Given the trend of courts finding greater parental authority and autonomy, the first type of statute also came under attack. The courts in Florida, Georgia, and Nevada also held their grandparent visitation statutes unconstitutional, and the court in Virginia restricted the rights of grandparents under the Virginia statute by holding that the grandparents must prove not just that visitation would be in the best interests of the children but that the children would suffer harm if visitation were not granted.
Following the United States Supreme Court's decision in Troxel v. Granville, the state legislatures will have to revisit their own grandparent visitation statutes to make sure that the circumstances under which third parties may petition for visitation do not violate the fundamental rights of the parents.
After the decision, as before, visitation of a grandchild, visitation must always be in the best interests of the child. The starting point for determining whether grandparent visitation will serve the best interests of the child is to analyze the grandparent-grandchild relationship. Courts consider the length of the relationship and the frequency of actual contact as primary evidence that the relationship should be preserved. A grandparent's mere desire for a relationship, when none exists, is generally not sufficient to impose visitation over the objections of the parents. The hostility of the parents to the grandparents is also an extremely important factor, although it is not an overriding factor. Obviously, if the grandparents were driven to bring a lawsuit against the parents for visitation, there is hostility. It is up to the court to determine whether the hostility is deep-seated or just the inevitable result of friction over the lawsuit at issue. Finally, the court will look at the totality of the circumstances, considering tangential relationships and the family unit as a whole.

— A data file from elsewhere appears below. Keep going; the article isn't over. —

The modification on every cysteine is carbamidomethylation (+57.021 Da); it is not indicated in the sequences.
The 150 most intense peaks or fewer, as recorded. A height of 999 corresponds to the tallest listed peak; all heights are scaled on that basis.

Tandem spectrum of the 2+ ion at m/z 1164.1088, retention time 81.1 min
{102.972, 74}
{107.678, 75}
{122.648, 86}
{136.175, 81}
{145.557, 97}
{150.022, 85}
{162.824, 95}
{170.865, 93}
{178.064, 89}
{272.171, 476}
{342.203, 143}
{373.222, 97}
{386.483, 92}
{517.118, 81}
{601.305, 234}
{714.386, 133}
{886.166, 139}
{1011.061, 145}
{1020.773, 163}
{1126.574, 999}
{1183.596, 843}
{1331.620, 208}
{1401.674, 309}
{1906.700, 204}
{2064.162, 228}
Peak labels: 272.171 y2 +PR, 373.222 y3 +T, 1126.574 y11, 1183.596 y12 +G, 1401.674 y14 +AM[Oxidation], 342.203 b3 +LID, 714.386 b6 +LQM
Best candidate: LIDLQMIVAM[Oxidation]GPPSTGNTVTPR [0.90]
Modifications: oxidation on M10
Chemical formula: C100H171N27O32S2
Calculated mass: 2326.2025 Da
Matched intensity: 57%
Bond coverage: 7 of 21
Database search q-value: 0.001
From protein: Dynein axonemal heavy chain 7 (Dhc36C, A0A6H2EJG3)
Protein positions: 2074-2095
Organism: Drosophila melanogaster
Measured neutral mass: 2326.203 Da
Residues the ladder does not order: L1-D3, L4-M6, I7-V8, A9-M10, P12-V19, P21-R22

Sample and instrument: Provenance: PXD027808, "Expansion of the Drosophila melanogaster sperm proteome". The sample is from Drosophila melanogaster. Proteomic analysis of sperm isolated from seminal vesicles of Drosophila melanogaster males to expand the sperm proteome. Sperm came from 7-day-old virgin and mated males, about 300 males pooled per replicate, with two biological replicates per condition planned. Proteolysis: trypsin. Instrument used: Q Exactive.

Many lawyers and psychologists agree that grandparent visitation cases are often just vicious family disputes that replay old hurts, force neutral parties to pick sides, and, worst of all, place children in the heart of adult conflicts. For these reasons, most legal scholars and psychologists agree that grandparent visitation cases should be limited to those cases where the grandparents and grandchildren know each other well and have a deep existing bond.
Grandparent Visitation Rights in New Jersey
New Jersey's Grandparents' Visitation Statute, N.J.S.A. 9:2-7.1 allows a grandparent or sibling of a child residing in this State to make an application for visitation. The applicant must prove that the visitation is in the best interest of the child. In making this determination, the court must consider eight factors, including:
- The relationship between the child and the applicant;
- The relationship between each of the child's parents or the person with whom the child is residing and the applicant;
- The time which has elapsed since the child last had contact with the applicant;
- The effect that such visitation will have on the relationship between the child and the child's parents or the person with whom the child is residing;
- If the parents are divorced or separated, the time sharing arrangement which exists between the parents with regard to the child;
- The good faith of the applicant in filing the application
- Any history of physical, emotional or sexual abuse or neglect by the applicant; and
- Any other factor relevant to the best interests of the child.
New Jersey's grandparents' visitation statute is not affected by the U.S. Supreme Court's ruling in Troxel v Granville, which is limited to the visitation statute of Washington.
Our firm monitors developments in the law of grandparental visitation rights closely. Should you have any questions about the status of the law in this State, we invite you to contact us.
By the time a grandparent feels it is necessary to go to court to force visitation with a grandchild over the objections of a parent, the rancor and hostility between the parents and grandparents are likely to be high. Mediation is often helpful in these situations, to help both sides see the positive aspects of continuing the grandparent-grandchild bond and the need to respect parental authority. Overriding both these considerations, however, must be the best interests of the child.